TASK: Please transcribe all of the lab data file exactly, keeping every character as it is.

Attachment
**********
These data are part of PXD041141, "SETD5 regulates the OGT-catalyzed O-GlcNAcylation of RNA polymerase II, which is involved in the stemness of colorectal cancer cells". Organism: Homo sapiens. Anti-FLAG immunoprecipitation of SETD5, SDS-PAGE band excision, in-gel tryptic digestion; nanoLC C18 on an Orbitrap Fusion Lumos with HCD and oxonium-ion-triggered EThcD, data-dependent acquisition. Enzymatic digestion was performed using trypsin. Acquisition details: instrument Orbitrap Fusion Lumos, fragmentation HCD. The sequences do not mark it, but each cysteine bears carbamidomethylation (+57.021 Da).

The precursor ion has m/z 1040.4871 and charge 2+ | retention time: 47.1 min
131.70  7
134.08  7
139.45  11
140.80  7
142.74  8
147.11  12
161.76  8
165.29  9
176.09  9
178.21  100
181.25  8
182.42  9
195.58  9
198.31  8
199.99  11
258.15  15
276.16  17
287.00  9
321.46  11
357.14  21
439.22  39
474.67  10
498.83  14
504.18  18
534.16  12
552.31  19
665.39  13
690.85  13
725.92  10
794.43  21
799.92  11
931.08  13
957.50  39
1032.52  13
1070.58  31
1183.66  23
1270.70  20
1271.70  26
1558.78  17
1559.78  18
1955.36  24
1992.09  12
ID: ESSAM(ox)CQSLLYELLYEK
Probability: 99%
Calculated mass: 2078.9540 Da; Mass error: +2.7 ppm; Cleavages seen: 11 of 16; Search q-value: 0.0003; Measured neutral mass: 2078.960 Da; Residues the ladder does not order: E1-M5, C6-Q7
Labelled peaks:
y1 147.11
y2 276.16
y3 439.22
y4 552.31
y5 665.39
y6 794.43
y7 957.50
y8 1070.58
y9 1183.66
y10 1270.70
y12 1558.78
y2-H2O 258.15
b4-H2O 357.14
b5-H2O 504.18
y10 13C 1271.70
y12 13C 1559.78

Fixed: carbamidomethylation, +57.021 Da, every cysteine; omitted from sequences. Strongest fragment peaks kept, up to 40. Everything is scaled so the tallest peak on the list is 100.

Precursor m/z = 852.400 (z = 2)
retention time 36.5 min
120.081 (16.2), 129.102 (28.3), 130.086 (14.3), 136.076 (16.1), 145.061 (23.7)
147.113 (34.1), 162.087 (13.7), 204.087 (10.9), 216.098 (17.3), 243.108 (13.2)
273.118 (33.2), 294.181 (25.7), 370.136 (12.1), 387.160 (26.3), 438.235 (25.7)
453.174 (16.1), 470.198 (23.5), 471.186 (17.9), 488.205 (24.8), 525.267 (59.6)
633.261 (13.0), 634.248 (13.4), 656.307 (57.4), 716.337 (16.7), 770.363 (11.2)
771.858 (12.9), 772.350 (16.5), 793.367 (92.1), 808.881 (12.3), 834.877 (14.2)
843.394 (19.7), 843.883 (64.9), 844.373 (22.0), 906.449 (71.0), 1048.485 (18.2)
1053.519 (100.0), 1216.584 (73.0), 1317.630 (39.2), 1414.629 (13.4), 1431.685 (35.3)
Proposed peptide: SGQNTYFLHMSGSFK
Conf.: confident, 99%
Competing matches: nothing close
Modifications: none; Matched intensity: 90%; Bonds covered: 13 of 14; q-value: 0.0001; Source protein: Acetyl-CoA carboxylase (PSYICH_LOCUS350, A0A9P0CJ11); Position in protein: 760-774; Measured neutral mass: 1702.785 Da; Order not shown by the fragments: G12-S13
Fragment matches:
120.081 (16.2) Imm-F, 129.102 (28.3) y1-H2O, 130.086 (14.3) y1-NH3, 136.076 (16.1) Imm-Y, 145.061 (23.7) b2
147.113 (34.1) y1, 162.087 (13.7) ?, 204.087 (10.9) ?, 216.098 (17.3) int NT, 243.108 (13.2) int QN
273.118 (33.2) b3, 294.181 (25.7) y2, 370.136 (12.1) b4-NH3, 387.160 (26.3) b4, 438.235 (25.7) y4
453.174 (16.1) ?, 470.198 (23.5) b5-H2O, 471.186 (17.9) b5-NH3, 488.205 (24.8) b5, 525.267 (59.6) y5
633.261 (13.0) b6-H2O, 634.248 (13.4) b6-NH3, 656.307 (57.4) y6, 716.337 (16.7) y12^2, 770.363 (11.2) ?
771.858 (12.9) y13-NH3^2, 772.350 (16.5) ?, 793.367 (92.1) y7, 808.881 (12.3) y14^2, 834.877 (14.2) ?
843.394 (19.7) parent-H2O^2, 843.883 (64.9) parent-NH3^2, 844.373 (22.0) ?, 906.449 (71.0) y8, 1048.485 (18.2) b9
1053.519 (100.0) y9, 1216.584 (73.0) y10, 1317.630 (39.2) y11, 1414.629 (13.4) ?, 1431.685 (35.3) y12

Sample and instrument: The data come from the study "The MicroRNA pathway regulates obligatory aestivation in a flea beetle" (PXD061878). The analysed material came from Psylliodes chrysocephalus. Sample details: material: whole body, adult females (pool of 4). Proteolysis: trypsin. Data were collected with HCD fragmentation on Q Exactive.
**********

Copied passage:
These data are part of PXD041141, "SETD5 regulates the OGT-catalyzed O-GlcNAcylation of RNA polymerase II, which is involved in the stemness of colorectal cancer cells". Organism: Homo sapiens. Anti-FLAG immunoprecipitation of SETD5, SDS-PAGE band excision, in-gel tryptic digestion; nanoLC C18 on an Orbitrap Fusion Lumos with HCD and oxonium-ion-triggered EThcD, data-dependent acquisition. Enzymatic digestion was performed using trypsin. Acquisition details: instrument Orbitrap Fusion Lumos, fragmentation HCD. The sequences do not mark it, but each cysteine bears carbamidomethylation (+57.021 Da).

The precursor ion has m/z 1040.4871 and charge 2+ | retention time: 47.1 min
131.70  7
134.08  7
139.45  11
140.80  7
142.74  8
147.11  12
161.76  8
165.29  9
176.09  9
178.21  100
181.25  8
182.42  9
195.58  9
198.31  8
199.99  11
258.15  15
276.16  17
287.00  9
321.46  11
357.14  21
439.22  39
474.67  10
498.83  14
504.18  18
534.16  12
552.31  19
665.39  13
690.85  13
725.92  10
794.43  21
799.92  11
931.08  13
957.50  39
1032.52  13
1070.58  31
1183.66  23
1270.70  20
1271.70  26
1558.78  17
1559.78  18
1955.36  24
1992.09  12
ID: ESSAM(ox)CQSLLYELLYEK
Probability: 99%
Calculated mass: 2078.9540 Da; Mass error: +2.7 ppm; Cleavages seen: 11 of 16; Search q-value: 0.0003; Measured neutral mass: 2078.960 Da; Residues the ladder does not order: E1-M5, C6-Q7
Labelled peaks:
y1 147.11
y2 276.16
y3 439.22
y4 552.31
y5 665.39
y6 794.43
y7 957.50
y8 1070.58
y9 1183.66
y10 1270.70
y12 1558.78
y2-H2O 258.15
b4-H2O 357.14
b5-H2O 504.18
y10 13C 1271.70
y12 13C 1559.78

Fixed: carbamidomethylation, +57.021 Da, every cysteine; omitted from sequences. Strongest fragment peaks kept, up to 40. Everything is scaled so the tallest peak on the list is 100.

Precursor m/z = 852.400 (z = 2)
retention time 36.5 min
120.081 (16.2), 129.102 (28.3), 130.086 (14.3), 136.076 (16.1), 145.061 (23.7)
147.113 (34.1), 162.087 (13.7), 204.087 (10.9), 216.098 (17.3), 243.108 (13.2)
273.118 (33.2), 294.181 (25.7), 370.136 (12.1), 387.160 (26.3), 438.235 (25.7)
453.174 (16.1), 470.198 (23.5), 471.186 (17.9), 488.205 (24.8), 525.267 (59.6)
633.261 (13.0), 634.248 (13.4), 656.307 (57.4), 716.337 (16.7), 770.363 (11.2)
771.858 (12.9), 772.350 (16.5), 793.367 (92.1), 808.881 (12.3), 834.877 (14.2)
843.394 (19.7), 843.883 (64.9), 844.373 (22.0), 906.449 (71.0), 1048.485 (18.2)
1053.519 (100.0), 1216.584 (73.0), 1317.630 (39.2), 1414.629 (13.4), 1431.685 (35.3)
Proposed peptide: SGQNTYFLHMSGSFK
Conf.: confident, 99%
Competing matches: nothing close
Modifications: none; Matched intensity: 90%; Bonds covered: 13 of 14; q-value: 0.0001; Source protein: Acetyl-CoA carboxylase (PSYICH_LOCUS350, A0A9P0CJ11); Position in protein: 760-774; Measured neutral mass: 1702.785 Da; Order not shown by the fragments: G12-S13
Fragment matches:
120.081 (16.2) Imm-F, 129.102 (28.3) y1-H2O, 130.086 (14.3) y1-NH3, 136.076 (16.1) Imm-Y, 145.061 (23.7) b2
147.113 (34.1) y1, 162.087 (13.7) ?, 204.087 (10.9) ?, 216.098 (17.3) int NT, 243.108 (13.2) int QN
273.118 (33.2) b3, 294.181 (25.7) y2, 370.136 (12.1) b4-NH3, 387.160 (26.3) b4, 438.235 (25.7) y4
453.174 (16.1) ?, 470.198 (23.5) b5-H2O, 471.186 (17.9) b5-NH3, 488.205 (24.8) b5, 525.267 (59.6) y5
633.261 (13.0) b6-H2O, 634.248 (13.4) b6-NH3, 656.307 (57.4) y6, 716.337 (16.7) y12^2, 770.363 (11.2) ?
771.858 (12.9) y13-NH3^2, 772.350 (16.5) ?, 793.367 (92.1) y7, 808.881 (12.3) y14^2, 834.877 (14.2) ?
843.394 (19.7) parent-H2O^2, 843.883 (64.9) parent-NH3^2, 844.373 (22.0) ?, 906.449 (71.0) y8, 1048.485 (18.2) b9
1053.519 (100.0) y9, 1216.584 (73.0) y10, 1317.630 (39.2) y11, 1414.629 (13.4) ?, 1431.685 (35.3) y12

Sample and instrument: The data come from the study "The MicroRNA pathway regulates obligatory aestivation in a flea beetle" (PXD061878). The analysed material came from Psylliodes chrysocephalus. Sample details: material: whole body, adult females (pool of 4). Proteolysis: trypsin. Data were collected with HCD fragmentation on Q Exactive.